Way back there was a adventure involving a quickling(little evil fey) That lived in a mushroom. I believe it was a sidetrek adventure. That encounter was deadly killing four 3rd characters.


My original post from 4/12/07 in this thread is missing, so I will re-state what I said.

I have to list two golden oldies for my choices of favorite adventure site from Dungeon magazine (sorry, Eirk).

These sites are favorite for two reasons: Tey are just plain good and they hold a lot of fond memories for me and my gaming friends.

The first is The Isle of the Abbey from around issue 36.

This is one of the first adventures I ran my wife through when she was learning RPing, and we had a lot of fun in the adventure. I later sed the skeletons in the sand motif in various other adventures throughout the years and even later updated the setting for 3.5 to use in a short adventure at a local gaming convention. I've gotten a lot of mileage out of the ol' isle!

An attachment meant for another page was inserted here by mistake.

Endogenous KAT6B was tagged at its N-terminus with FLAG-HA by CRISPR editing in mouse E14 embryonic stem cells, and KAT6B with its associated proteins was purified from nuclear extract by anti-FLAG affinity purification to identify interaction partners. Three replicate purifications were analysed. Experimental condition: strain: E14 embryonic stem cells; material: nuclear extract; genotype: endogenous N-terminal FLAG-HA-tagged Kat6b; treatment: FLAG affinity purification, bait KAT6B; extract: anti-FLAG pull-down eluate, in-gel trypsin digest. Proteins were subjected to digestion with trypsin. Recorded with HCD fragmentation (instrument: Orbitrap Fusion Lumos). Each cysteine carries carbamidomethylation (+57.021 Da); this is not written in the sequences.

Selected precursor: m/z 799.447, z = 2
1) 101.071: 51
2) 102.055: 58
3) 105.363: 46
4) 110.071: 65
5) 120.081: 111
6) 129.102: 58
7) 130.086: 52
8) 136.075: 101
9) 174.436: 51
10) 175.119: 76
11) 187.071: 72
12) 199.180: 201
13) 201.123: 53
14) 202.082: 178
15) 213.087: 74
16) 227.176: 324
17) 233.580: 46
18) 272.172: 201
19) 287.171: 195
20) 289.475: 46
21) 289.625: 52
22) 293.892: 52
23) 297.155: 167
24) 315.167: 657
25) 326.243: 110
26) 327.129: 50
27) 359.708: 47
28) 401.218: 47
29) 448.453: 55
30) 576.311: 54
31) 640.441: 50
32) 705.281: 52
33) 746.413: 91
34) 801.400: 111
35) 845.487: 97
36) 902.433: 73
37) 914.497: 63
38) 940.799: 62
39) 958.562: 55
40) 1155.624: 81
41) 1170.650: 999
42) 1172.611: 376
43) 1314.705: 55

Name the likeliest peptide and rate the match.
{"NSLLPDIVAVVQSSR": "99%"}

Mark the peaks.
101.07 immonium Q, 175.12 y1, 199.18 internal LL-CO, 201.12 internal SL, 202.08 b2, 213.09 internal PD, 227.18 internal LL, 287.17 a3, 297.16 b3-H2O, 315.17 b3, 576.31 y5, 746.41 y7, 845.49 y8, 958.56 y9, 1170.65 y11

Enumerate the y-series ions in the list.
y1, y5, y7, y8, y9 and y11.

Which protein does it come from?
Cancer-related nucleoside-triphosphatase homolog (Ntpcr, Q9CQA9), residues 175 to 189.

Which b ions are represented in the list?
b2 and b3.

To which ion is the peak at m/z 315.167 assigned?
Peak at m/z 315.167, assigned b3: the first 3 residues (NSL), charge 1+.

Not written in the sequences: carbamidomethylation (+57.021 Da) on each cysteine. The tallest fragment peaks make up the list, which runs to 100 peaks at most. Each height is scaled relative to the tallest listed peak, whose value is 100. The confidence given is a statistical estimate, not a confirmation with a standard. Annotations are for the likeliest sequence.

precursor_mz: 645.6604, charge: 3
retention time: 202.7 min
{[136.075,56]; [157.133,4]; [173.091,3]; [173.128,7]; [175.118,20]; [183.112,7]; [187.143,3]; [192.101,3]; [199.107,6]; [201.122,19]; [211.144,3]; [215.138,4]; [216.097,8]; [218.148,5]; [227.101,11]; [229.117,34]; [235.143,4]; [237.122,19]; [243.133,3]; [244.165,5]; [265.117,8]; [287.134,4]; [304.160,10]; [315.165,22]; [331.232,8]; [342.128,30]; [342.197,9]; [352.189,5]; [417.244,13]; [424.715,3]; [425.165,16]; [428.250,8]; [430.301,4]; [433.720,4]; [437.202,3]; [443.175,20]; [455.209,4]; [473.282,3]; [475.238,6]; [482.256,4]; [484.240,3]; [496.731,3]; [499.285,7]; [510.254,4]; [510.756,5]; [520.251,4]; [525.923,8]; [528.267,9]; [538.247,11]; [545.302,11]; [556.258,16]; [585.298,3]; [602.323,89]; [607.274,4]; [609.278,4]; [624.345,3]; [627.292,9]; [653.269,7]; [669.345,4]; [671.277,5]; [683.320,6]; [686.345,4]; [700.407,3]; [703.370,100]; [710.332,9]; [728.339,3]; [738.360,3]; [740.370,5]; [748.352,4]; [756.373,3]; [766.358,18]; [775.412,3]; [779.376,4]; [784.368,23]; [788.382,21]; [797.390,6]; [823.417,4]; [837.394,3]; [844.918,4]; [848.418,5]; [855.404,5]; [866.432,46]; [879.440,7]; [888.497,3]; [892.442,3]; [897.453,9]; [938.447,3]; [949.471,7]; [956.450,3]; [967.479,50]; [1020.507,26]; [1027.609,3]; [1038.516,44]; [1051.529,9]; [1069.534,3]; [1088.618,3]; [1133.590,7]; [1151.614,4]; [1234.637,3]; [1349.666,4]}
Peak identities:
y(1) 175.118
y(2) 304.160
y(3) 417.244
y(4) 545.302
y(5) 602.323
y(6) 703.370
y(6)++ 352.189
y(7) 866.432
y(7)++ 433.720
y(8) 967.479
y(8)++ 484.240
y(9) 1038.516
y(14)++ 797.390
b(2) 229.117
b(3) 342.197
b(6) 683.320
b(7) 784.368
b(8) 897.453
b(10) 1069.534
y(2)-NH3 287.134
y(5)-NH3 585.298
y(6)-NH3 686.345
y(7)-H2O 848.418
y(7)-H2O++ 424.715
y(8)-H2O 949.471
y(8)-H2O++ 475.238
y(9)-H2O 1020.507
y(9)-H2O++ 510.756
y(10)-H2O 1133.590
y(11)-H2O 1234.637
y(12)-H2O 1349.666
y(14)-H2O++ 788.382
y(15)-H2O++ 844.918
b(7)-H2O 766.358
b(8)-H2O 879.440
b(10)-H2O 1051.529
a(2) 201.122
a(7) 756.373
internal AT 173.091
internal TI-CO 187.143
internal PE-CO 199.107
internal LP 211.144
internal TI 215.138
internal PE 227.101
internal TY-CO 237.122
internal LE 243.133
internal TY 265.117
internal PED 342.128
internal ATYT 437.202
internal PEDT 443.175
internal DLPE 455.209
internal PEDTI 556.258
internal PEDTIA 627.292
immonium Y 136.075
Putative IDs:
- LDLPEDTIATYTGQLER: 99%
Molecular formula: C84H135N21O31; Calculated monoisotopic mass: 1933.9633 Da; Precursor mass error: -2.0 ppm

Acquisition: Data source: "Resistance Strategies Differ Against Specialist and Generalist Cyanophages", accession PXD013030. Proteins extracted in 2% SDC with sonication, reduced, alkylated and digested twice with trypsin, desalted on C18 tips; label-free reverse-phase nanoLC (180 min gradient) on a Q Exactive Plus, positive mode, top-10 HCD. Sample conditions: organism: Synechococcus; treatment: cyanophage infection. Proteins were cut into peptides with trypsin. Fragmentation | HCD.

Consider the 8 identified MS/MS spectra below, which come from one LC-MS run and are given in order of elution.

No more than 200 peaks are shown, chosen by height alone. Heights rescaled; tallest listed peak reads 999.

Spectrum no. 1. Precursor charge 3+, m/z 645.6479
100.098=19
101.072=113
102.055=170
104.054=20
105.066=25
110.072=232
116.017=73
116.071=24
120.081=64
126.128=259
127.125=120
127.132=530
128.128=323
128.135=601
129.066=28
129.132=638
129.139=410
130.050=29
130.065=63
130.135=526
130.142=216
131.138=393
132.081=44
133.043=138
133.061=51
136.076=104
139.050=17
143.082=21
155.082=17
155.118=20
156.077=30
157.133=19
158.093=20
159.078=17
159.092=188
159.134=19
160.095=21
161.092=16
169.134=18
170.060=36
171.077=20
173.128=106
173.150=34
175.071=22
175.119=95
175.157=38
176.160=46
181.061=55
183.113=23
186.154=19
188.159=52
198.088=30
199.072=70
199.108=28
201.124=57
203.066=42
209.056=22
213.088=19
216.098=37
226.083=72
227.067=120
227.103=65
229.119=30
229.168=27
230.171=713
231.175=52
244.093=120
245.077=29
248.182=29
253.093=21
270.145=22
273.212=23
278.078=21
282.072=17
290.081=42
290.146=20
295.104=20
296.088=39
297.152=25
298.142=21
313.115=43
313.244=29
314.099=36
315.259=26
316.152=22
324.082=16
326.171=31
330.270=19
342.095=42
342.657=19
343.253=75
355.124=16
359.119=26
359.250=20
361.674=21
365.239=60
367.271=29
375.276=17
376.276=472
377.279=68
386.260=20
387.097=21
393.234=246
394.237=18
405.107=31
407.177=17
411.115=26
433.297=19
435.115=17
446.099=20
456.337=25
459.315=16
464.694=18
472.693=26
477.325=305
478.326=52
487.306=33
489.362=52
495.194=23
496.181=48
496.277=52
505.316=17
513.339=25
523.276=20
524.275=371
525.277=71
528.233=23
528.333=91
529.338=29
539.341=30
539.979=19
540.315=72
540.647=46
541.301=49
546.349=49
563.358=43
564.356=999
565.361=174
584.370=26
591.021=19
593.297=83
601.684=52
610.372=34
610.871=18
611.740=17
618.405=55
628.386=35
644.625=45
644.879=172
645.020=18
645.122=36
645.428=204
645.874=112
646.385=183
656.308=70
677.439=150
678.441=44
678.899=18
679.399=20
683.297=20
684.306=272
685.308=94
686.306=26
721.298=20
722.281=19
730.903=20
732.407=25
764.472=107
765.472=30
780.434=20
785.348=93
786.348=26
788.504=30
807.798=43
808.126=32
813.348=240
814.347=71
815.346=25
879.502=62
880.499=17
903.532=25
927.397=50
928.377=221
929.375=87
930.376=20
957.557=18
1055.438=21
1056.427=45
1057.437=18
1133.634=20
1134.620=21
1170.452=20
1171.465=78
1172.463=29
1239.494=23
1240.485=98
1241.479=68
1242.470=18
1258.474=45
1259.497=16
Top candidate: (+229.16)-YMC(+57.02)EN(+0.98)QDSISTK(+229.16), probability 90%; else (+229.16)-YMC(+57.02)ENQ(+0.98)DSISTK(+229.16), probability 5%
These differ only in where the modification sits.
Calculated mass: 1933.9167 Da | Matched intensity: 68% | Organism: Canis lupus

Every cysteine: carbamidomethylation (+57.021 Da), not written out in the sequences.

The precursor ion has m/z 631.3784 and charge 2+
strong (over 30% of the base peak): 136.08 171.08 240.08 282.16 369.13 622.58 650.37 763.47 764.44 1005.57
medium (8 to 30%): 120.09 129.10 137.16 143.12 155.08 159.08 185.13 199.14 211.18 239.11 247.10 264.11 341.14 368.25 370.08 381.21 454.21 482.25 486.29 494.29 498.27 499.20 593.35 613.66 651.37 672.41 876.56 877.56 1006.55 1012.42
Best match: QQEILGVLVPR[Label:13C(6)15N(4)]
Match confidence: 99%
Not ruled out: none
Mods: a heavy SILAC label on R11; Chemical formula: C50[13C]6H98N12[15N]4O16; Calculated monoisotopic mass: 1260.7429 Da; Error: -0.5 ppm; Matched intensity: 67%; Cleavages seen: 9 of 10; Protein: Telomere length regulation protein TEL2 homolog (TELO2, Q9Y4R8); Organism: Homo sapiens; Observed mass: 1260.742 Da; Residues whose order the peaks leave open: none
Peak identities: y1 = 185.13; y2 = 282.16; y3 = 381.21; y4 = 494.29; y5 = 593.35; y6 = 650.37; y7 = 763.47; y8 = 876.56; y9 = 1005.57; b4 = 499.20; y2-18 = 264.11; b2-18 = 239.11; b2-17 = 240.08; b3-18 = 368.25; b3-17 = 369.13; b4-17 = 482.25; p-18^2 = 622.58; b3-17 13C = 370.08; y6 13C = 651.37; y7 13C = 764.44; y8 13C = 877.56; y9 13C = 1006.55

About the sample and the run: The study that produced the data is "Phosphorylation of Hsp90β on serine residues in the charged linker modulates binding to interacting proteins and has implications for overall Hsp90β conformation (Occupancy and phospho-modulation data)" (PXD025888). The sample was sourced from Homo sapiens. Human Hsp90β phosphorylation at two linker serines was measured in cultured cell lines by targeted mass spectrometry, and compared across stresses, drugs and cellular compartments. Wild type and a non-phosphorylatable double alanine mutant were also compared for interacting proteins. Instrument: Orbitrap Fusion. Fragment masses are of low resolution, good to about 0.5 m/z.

The second is The Spottle Parlor from issue 12 or so.

I used the setting and the game Spottle in the middle of a campaign I was running waaaay back when and the players had a great time. They had so great a time they asked to keep returning to "The Spottle Spot" time and time again between adventures to have some R&R. The unique NPCs in the adventure, as well as any others a good DM can throw into the mix as well as the game Spottle itself make the adventure wonderful and the site a great one for any game. We used a big rubber toy frog for the Spottle toad, poker chips for gold, silver, and copper pieces when we bet, and created fun memories each and every time we revisited the parlor.

What I look for in a great adventure site is adaptability and future use. Mileage, to use a term I applied before. Can I get a lot of good use from a particular site? If so, the site is going to be a winner for me as a busy DM.